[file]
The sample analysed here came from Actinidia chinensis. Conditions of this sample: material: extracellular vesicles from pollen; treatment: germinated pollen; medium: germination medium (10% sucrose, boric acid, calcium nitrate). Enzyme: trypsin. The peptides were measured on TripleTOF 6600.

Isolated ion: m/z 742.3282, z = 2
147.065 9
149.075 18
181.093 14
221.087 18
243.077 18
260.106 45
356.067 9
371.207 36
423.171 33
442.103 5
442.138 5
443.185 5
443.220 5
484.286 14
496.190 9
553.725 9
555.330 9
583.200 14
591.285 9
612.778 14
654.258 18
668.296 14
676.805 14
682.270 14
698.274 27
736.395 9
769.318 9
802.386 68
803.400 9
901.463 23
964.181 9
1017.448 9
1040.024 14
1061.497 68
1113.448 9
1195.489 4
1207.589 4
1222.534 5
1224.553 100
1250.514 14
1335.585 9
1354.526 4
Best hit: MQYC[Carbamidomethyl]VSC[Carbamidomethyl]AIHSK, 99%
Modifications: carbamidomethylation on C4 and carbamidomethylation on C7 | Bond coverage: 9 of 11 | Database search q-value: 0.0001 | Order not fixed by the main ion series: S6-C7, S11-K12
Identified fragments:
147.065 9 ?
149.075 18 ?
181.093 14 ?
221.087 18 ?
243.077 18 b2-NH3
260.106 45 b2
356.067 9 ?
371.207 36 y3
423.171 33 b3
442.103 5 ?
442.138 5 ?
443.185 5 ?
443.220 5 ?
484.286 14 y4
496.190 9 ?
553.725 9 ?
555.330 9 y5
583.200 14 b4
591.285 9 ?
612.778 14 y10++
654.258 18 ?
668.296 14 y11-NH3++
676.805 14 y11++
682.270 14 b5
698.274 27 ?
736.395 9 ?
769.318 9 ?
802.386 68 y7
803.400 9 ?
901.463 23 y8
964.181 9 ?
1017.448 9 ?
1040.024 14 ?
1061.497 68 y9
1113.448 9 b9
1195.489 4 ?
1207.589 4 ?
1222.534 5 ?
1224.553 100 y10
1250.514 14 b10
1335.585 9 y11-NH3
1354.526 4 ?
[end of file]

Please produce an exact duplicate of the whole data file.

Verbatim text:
The sample analysed here came from Actinidia chinensis. Conditions of this sample: material: extracellular vesicles from pollen; treatment: germinated pollen; medium: germination medium (10% sucrose, boric acid, calcium nitrate). Enzyme: trypsin. The peptides were measured on TripleTOF 6600.

Isolated ion: m/z 742.3282, z = 2
147.065 9
149.075 18
181.093 14
221.087 18
243.077 18
260.106 45
356.067 9
371.207 36
423.171 33
442.103 5
442.138 5
443.185 5
443.220 5
484.286 14
496.190 9
553.725 9
555.330 9
583.200 14
591.285 9
612.778 14
654.258 18
668.296 14
676.805 14
682.270 14
698.274 27
736.395 9
769.318 9
802.386 68
803.400 9
901.463 23
964.181 9
1017.448 9
1040.024 14
1061.497 68
1113.448 9
1195.489 4
1207.589 4
1222.534 5
1224.553 100
1250.514 14
1335.585 9
1354.526 4
Best hit: MQYC[Carbamidomethyl]VSC[Carbamidomethyl]AIHSK, 99%
Modifications: carbamidomethylation on C4 and carbamidomethylation on C7 | Bond coverage: 9 of 11 | Database search q-value: 0.0001 | Order not fixed by the main ion series: S6-C7, S11-K12
Identified fragments:
147.065 9 ?
149.075 18 ?
181.093 14 ?
221.087 18 ?
243.077 18 b2-NH3
260.106 45 b2
356.067 9 ?
371.207 36 y3
423.171 33 b3
442.103 5 ?
442.138 5 ?
443.185 5 ?
443.220 5 ?
484.286 14 y4
496.190 9 ?
553.725 9 ?
555.330 9 y5
583.200 14 b4
591.285 9 ?
612.778 14 y10++
654.258 18 ?
668.296 14 y11-NH3++
676.805 14 y11++
682.270 14 b5
698.274 27 ?
736.395 9 ?
769.318 9 ?
802.386 68 y7
803.400 9 ?
901.463 23 y8
964.181 9 ?
1017.448 9 ?
1040.024 14 ?
1061.497 68 y9
1113.448 9 b9
1195.489 4 ?
1207.589 4 ?
1222.534 5 ?
1224.553 100 y10
1250.514 14 b10
1335.585 9 y11-NH3
1354.526 4 ?